Jon Fitch learned his lesson about fighting through injuries last time around. When he fought Johny Hendricks last December, his health was compromised by a knee injury. He can still remember that as he prepared to engage with Hendricks, he wanted to throw a kick, but knew he couldn't. The next thing he knew, the fight was over.
Just a few months later, he was faced with the same situation when he hurt his knee in practice. His fight with Aaron Simpson was already scheduled for July, and though the injury wasn't catastrophic -- he was diagnosed with a partially torn ACL -- it was enough to make the decision easy for him. He was out of the fight.
Injuries have racked recent UFC events, and like many, Fitch is of the opinion that they are going to continue to happen.
In a Monday interview on The MMA Hour, Fitch offered his perspective on why so many injuries are occurring, and how athletes are making their decisions on whether to fight through the pain or put themselves on the sidelines.
"I think now the sport is so competitive, people are [less] likely to fight injured now than they have been in the past because if you lose that one fight, it could take you a really long time to get back to the same position you were in before," he said.
In his particular case, he is expected to go through 4-6 weeks of rehabilitation and then be re-evaluated. If all goes well, he could be back in training camp right afterward, setting him on pace for a return as soon as September.
While that potential timeframe seems a quick turnaround for a setback that took him out of a proposed July 11 encounter, Fitch said he simply couldn't continue to train for the Simpson bout and risk suffering a compete tear, potentially 9-12 months of his career.
Fitch theorized that the increased numbers in top MMA gyms around the country and the world are leading to instances where there are simply too many hazards in each setting. Often, he said, there might be 30-40 fighters training in a single room, and because of spacing issues, they often run into each other. Obviously, knees and ankles are the big concern with someone rolling up behind you.
He noted that self-awareness in space is not only a health issue in the gym, but an important attribute for a fighter to have in his fight career.
"If you don't know you’re getting close to the heavy bag when you're sparring or you don't know you're getting close to some other guys training when you're sparring, you’re not going to know where you’re at in the cage or the ring to be able to cut the guy off, to put him into your corner so you're closer to your guys," he said. "It's one of those things, people need to develop that skill."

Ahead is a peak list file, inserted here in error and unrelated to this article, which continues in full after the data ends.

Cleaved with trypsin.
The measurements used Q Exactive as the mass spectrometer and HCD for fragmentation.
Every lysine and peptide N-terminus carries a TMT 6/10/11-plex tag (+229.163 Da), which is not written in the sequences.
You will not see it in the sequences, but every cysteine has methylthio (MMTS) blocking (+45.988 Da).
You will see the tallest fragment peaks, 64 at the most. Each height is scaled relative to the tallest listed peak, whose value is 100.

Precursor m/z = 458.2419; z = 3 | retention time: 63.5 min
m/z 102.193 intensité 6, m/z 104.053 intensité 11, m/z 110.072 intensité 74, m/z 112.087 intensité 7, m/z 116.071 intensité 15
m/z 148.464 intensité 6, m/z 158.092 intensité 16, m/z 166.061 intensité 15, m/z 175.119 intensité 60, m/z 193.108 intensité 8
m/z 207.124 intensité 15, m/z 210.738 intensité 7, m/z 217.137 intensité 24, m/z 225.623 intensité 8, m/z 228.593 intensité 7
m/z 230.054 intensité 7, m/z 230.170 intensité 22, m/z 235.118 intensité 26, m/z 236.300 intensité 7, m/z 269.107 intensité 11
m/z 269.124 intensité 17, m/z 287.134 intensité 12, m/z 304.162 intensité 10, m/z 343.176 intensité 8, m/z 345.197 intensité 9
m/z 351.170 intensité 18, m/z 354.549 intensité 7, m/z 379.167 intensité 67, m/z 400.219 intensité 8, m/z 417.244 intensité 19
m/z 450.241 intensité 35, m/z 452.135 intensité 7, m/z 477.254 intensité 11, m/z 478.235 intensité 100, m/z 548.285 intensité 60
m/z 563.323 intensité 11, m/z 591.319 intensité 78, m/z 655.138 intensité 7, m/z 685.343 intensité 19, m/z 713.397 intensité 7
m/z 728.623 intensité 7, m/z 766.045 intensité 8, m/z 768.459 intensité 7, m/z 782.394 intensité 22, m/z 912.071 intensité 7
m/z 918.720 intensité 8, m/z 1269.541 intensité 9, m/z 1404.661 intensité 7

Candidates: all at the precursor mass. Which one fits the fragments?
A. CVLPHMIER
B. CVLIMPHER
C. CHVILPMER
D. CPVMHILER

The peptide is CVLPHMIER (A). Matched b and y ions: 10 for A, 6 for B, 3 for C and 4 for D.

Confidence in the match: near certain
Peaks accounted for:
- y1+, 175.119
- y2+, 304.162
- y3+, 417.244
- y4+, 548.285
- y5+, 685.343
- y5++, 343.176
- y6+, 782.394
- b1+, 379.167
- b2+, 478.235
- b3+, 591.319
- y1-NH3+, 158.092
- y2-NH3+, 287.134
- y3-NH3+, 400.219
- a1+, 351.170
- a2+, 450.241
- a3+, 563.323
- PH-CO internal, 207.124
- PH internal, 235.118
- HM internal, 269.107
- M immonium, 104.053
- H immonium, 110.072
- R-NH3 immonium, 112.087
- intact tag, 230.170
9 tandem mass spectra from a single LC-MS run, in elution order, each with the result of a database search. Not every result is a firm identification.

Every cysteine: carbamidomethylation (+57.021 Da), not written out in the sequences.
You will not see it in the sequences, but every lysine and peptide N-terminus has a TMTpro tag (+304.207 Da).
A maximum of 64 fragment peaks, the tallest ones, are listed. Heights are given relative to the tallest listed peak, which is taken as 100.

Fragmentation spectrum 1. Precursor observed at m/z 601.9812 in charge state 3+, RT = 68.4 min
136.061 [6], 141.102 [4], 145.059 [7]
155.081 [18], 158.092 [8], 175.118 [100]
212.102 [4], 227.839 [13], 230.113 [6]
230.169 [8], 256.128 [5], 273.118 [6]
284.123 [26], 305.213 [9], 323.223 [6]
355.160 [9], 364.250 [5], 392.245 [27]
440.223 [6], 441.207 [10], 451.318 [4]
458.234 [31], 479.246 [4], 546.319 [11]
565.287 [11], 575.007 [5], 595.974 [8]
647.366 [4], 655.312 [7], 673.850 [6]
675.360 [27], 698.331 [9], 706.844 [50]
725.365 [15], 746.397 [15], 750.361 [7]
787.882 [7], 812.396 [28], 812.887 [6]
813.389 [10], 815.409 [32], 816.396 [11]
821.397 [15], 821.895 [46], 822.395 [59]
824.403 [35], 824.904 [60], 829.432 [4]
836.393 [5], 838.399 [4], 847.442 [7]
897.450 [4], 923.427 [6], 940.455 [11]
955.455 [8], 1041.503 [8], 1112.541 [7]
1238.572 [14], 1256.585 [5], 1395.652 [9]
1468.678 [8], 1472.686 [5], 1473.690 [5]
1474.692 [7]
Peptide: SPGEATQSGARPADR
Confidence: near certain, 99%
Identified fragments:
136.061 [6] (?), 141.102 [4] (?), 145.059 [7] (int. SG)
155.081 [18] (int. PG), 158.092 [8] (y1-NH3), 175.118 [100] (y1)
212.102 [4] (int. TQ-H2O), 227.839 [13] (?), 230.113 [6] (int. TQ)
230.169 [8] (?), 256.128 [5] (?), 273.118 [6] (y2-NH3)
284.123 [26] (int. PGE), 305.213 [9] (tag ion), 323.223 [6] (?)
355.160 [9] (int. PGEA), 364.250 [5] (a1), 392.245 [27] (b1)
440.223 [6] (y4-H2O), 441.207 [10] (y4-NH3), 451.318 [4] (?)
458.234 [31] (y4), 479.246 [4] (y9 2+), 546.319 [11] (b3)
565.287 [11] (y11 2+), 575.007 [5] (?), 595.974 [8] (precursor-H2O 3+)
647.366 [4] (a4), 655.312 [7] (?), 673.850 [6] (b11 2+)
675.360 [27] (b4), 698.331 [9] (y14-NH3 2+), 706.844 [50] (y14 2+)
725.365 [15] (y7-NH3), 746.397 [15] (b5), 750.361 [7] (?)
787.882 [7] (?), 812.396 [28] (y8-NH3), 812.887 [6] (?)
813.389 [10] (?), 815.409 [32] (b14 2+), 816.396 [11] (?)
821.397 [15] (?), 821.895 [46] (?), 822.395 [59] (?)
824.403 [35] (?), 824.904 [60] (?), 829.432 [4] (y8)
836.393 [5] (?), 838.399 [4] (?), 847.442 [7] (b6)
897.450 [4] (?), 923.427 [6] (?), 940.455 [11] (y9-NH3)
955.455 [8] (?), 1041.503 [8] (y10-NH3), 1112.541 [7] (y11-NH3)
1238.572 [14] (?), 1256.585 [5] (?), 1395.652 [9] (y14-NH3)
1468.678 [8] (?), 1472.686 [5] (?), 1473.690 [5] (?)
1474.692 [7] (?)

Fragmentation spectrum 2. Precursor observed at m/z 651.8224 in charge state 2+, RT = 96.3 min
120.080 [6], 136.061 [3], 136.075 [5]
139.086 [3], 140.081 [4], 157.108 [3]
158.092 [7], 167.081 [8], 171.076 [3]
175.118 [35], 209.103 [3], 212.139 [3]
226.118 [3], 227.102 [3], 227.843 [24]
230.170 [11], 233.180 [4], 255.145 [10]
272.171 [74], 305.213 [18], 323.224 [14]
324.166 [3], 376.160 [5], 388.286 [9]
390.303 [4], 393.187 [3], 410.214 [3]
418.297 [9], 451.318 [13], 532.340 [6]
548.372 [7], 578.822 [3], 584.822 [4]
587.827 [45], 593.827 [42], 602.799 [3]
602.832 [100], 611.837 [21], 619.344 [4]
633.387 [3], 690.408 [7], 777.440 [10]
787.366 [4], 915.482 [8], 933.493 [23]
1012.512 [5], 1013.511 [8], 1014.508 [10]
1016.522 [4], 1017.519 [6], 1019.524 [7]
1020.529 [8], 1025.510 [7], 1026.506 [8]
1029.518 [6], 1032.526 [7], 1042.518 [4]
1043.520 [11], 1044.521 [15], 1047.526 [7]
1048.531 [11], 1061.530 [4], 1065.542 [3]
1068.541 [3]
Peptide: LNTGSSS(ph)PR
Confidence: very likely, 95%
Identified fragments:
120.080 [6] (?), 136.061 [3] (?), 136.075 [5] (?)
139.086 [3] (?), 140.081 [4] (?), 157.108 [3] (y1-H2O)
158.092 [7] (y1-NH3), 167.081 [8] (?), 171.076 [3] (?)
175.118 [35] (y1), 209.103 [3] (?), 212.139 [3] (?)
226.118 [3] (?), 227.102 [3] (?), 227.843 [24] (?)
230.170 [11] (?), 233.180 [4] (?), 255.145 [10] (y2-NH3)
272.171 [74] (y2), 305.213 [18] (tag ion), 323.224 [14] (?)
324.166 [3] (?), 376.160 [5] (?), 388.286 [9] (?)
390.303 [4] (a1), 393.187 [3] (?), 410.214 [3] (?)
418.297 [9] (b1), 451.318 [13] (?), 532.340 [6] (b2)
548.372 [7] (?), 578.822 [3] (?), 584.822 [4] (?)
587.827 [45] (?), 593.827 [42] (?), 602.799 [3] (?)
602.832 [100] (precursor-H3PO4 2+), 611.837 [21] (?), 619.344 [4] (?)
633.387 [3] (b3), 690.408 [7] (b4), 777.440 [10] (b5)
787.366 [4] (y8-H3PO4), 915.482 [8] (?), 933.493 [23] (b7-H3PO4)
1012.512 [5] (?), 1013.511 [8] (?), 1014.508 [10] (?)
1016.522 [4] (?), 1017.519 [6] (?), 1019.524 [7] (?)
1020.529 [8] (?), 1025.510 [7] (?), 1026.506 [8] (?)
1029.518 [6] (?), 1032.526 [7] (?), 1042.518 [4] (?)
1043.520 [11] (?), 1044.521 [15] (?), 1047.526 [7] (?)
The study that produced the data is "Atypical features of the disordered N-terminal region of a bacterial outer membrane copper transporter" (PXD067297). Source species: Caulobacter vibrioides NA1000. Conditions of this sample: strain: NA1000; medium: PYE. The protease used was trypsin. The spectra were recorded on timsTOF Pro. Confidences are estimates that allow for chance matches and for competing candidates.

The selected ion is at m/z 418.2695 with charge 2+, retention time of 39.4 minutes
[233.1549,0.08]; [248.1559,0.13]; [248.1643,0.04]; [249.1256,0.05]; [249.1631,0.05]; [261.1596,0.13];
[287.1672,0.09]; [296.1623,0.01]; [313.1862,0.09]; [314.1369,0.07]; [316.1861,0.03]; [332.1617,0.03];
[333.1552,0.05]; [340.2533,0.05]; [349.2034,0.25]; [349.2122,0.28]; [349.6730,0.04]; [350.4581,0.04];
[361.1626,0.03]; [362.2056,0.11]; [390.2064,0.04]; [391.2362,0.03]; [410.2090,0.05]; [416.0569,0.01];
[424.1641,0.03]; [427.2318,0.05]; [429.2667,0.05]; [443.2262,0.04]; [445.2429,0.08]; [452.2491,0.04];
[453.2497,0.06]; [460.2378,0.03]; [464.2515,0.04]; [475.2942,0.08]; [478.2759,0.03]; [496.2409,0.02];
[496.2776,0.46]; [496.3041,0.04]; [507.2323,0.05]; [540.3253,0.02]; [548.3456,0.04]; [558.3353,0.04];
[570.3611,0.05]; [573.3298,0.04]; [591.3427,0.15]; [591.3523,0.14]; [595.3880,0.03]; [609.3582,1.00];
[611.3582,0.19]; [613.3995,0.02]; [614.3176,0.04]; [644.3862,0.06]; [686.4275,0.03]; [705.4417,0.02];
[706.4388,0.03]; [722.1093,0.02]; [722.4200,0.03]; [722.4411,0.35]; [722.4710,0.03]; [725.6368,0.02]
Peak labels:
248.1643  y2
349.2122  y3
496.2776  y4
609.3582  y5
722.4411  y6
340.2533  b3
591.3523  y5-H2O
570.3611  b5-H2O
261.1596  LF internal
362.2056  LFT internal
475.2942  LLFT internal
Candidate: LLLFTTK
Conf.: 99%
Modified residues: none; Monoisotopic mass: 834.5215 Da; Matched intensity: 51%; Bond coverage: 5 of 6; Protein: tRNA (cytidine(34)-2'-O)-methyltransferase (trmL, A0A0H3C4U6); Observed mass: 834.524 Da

On top of that, many fighters are often training with nagging injuries that are only worsened by these types of gym mishaps.
Fitch said his gym, American Kickboxing Academy, has become more selective in adding members to its fight team so its ranks don't swell up and make effective training even more dangerous. Still, he'll have to wait and watch on the sidelines until he's ready to throw himself back into the mix.
He said his knee is still a bit swollen and he can't bend it all the way back but otherwise, it feels stable and strong. An upcoming appointment will determine if there's any damage past what he's been told.
On a positive note, Fitch has been uplifted by the release of a documentary about his 2008 title fight with Georges St-Pierre. The film, titled "Such Great Heights," has done quite well so far since its recent release. He describes it as a "great little time capsule" documenting the rise of AKA as well as his own personal biggest fight.
When he does return, he's hoping to again fight B.J. Penn and determine a winner after the two fought to a draw in February 2011.
"But I don't think he wants a piece of me, so he's going after young guys," Fitch said, alluding to Penn's recent acceptance of a challenge to fight Rory MacDonald.
Asked if he thought Penn was ducking him, he didn't hesitate.
"Yeah," he said. "I do."